The rear end of a TR6 responds well to simple upgrades that enhance ride quality and drivability. With a few items from the Moss Motors catalog and a Saturday afternoon, your TR can become a much more civilized and competent driver—with real rewards coming during spirited driving.
Positive word-of-mouth from fellow Southern California Triumph Owners Association (www.sctoa.org) members and attendance at the club’s annual “open garage” event at Britalia in Fullerton, California, encouraged me to order the Moss Tube Shock Conversion Kit with Koni shocks (#670-128) and fortify the suspension with Moss Motors Competition Springs (#670-168).
The Tube Shock Kit consists of three brackets per side that combine to anchor the upper end of the Koni tube shock. The setup’s main benefit is that it locates the upper tube-shock mount close to the body and transmits any stress through the body to the frame. Adding the Competition Springs restores ride height and overcomes the stock springs’ tendency to squat over bumps and under hard acceleration.
After seeing the TR6 suspension upgrades at Britalia, I enlisted Walter Kelley there to do the installation, which is easier on a lift than on a driveway. However, Moss’s instructions are comprehensive, and anyone who does normal maintenance on their Triumph should be able to do this simple drill-and-bolt-together project in four hours or so. Having an assistant makes the job go even faster.
Prepwork involves draining and removing the gas tank. This improves access for drilling the necessary holes and for bolting on the Moss kit’s brackets. (Plus, those chunks in the tank could probably stand to be cleaned out anyway.) Whenever dealing with gas, make sure to work in a well-ventilated area away from ignition sources such as welders and chain-smokers. Have a fire extinguisher handy just in case.
Once the tank is yanked, the stock lever shocks and trailing arm links can be removed from the chassis. Make sure that the arm is supported from below, then use caution when releasing the coil springs. (The Moss Competition Coils are direct replacements for the stock springs.) Next, the Tub Shock kit’s largest brackets are direct replacements for the original lever shocks (or for brackets from other tube-shock conversion kits).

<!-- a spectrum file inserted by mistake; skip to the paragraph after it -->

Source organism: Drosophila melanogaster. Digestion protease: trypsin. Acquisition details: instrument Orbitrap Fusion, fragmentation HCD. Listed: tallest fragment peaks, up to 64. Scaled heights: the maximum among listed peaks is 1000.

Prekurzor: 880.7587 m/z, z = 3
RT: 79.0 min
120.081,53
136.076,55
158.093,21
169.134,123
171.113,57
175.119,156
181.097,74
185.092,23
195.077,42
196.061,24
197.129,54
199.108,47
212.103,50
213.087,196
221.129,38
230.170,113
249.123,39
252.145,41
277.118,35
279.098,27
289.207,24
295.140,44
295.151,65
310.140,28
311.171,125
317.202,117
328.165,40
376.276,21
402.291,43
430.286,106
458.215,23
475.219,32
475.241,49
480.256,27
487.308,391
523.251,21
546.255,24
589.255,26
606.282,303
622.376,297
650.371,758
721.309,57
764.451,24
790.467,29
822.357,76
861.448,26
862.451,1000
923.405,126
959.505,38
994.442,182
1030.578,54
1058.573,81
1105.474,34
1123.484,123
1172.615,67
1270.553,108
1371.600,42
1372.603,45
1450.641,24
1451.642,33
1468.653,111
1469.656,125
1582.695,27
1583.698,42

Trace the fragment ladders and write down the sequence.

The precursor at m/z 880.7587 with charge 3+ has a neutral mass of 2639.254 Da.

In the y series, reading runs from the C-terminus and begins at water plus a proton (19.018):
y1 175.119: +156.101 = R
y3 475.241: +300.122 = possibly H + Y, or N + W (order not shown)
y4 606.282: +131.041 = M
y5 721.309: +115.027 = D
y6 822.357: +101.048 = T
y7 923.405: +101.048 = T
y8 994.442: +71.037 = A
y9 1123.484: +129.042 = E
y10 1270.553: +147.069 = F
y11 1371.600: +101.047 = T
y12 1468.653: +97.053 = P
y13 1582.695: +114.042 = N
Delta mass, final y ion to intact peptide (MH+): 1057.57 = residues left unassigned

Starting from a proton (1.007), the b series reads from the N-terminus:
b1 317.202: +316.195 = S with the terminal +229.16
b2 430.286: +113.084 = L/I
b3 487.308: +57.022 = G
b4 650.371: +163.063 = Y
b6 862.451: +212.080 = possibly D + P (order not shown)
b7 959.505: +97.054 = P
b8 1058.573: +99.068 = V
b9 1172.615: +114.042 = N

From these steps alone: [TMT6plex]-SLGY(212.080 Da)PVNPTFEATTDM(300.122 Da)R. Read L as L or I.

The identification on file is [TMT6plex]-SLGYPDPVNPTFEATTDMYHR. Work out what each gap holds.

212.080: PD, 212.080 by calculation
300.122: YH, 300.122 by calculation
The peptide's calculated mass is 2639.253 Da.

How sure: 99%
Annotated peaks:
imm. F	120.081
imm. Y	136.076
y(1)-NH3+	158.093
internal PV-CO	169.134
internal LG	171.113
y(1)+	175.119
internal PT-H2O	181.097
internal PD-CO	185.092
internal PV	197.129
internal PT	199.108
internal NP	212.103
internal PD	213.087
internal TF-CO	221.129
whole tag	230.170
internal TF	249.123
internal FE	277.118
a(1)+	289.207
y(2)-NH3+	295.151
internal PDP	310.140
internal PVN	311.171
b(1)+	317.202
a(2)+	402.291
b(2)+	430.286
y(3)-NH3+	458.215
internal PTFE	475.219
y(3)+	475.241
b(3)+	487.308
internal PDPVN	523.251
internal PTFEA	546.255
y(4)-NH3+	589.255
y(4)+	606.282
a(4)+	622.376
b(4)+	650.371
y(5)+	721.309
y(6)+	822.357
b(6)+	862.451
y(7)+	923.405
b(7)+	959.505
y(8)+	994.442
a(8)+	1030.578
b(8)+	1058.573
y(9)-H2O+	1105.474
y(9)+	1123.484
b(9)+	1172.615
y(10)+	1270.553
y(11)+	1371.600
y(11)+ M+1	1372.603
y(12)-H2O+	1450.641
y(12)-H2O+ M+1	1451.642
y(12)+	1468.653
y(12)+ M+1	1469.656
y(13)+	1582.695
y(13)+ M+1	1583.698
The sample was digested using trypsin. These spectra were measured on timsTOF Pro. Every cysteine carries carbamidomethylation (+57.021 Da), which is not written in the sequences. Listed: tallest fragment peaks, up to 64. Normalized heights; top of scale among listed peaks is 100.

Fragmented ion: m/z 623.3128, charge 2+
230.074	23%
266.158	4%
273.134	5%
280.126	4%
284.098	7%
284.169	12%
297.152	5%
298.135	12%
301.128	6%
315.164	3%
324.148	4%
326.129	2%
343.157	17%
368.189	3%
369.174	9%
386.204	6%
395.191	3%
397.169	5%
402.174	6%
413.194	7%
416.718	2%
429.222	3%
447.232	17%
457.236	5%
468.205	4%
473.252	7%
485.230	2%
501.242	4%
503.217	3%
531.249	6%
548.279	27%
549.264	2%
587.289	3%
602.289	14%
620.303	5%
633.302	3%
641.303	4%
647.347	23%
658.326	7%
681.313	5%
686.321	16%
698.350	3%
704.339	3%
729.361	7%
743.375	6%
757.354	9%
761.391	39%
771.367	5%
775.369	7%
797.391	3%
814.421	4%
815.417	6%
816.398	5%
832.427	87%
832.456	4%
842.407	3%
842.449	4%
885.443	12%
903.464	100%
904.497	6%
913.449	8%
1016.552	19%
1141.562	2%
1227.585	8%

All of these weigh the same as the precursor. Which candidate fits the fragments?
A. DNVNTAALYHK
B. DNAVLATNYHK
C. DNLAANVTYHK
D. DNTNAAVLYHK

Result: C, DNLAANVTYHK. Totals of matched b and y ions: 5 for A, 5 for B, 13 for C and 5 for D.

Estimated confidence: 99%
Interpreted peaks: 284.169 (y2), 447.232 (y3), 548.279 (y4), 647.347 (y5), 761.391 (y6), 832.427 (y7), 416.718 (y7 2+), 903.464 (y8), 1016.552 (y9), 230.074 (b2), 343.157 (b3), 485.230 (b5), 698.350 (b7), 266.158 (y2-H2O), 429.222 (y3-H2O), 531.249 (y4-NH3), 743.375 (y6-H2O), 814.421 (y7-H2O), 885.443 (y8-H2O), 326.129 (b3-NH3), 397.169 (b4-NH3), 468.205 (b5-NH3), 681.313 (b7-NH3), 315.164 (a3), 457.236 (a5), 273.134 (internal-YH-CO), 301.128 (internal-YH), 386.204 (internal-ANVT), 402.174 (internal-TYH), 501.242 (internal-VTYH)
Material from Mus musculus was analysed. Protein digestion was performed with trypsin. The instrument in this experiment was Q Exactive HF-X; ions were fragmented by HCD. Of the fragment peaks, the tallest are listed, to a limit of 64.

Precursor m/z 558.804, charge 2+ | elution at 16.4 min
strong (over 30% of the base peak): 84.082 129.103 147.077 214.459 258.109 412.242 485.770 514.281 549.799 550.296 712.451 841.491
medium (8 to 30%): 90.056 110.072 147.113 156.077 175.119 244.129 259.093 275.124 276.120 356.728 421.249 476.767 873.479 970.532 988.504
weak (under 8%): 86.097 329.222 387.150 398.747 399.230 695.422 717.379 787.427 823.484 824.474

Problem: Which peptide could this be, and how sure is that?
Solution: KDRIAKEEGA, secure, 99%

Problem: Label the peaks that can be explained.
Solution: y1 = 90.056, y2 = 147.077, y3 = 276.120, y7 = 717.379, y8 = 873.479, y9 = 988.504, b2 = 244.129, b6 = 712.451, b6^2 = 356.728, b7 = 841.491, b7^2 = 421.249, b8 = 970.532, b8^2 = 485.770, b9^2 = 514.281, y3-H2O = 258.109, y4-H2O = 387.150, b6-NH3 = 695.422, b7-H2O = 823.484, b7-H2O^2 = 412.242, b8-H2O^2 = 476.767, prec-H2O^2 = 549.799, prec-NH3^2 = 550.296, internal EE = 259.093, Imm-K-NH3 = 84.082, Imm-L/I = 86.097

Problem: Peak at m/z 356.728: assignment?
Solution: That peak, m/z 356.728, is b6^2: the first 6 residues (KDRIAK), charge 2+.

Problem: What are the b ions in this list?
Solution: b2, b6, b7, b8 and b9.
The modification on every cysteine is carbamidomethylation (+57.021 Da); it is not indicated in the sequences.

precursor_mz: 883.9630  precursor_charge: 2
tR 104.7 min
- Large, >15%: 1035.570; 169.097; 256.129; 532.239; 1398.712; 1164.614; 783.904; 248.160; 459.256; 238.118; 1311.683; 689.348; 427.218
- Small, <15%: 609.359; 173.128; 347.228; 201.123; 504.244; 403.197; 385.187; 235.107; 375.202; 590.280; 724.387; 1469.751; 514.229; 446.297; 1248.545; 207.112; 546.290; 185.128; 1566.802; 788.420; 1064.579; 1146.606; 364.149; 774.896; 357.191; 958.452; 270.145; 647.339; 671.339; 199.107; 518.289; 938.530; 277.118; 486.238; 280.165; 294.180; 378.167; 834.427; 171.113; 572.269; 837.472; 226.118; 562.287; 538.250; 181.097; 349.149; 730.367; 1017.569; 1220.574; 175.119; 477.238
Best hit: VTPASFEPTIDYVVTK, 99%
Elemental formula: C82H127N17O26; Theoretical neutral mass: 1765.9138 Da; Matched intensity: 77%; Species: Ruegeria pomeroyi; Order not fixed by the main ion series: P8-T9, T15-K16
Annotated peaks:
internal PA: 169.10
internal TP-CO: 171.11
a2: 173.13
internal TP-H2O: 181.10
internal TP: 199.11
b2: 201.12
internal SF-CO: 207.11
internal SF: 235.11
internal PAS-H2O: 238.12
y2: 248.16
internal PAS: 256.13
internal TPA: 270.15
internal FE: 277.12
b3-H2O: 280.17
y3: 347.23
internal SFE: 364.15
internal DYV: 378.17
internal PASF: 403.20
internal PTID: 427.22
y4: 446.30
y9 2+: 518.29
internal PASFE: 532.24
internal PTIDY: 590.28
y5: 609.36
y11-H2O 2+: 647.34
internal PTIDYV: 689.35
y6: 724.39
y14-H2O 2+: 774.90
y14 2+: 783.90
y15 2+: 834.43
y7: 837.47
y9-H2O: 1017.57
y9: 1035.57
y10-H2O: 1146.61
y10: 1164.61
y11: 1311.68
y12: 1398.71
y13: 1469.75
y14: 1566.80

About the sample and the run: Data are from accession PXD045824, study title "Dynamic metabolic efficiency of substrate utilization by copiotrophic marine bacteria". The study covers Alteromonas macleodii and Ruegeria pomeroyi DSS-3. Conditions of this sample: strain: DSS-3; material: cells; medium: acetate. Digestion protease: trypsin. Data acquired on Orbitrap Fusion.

Highlights of the major installation steps are shown in these photos. One re-tanking tip is to use a dab of assembly lubricant to ease the filler neck re-install. Then pour some fuel into the tank and check for leaks before lowering the car onto the ground. If the fuel system is leak-free, slap on the skins, un-jack the TR, prime the pump, and you should be ready to run. Promptly go to your favorite twisty bits and enjoy your properly damped TR6.
How-To: TR6 Tube Shock Conversion
1. The Tube Shock kit includes everything necessary to complete the job at home: Koni shocks, brackets, isolation pads, and a comprehensive 3-page instruction manual.
2. Compare the stock spring on the left with the Moss Competition Spring on the right. These Moss springs combat the dreaded TR6 rear squat and gives slightly stiffer, more predictable handling.
3. Draining the gas and removing the tank isn’t necessary but improves access for drilling the necessary holes, making the job go faster.
4. The stock lever shocks and trailing arm links must then be removed.
5. Installing the Moss Competition Coil is a straight remove-and-replace job that should be done by someone who’s familiar with coil-spring safety procedures. Next, Walter test-fits one of the primary (large) brackets.
6. Once the primary brackets are test-fit with the supplied bolts and rubber isolation pads, the holes can be marked.
7. Drill four holes per side up through the trunk floor; Moss’s instructions recommend using a right-angle drill motor due to tight clearances.
8. Once the primary brackets are fitted, pass four bolts per side through the trunk floor and secure the smaller triangular brackets against the fender well. Test-fit the brackets and mark the holes for drilling.
9. Drill through the inner fender and secure the outer bracket with the included hardware—tricky if ht gas tank is still in place.
10. The adjustable Koni shocks bolt between the upper mounts and the trailing arms with the supplied rubber bushings and bolts. Tighten the bolts so that the rubber bushings bulge slightly, but don’t over-tighten—you don’t want them flattened.
11. Re-install the gas tank, refit the filler neck, reconnect the vent and fuel lines, and tighten the requisite clamps.
12. Moss Motors suggests running a 195/60-15 tire with this kit.
By Rob Mullner
November 10, 2016 @ 9:51 am Daniel
Does making this conversion hamper Heritage Foundations requirements?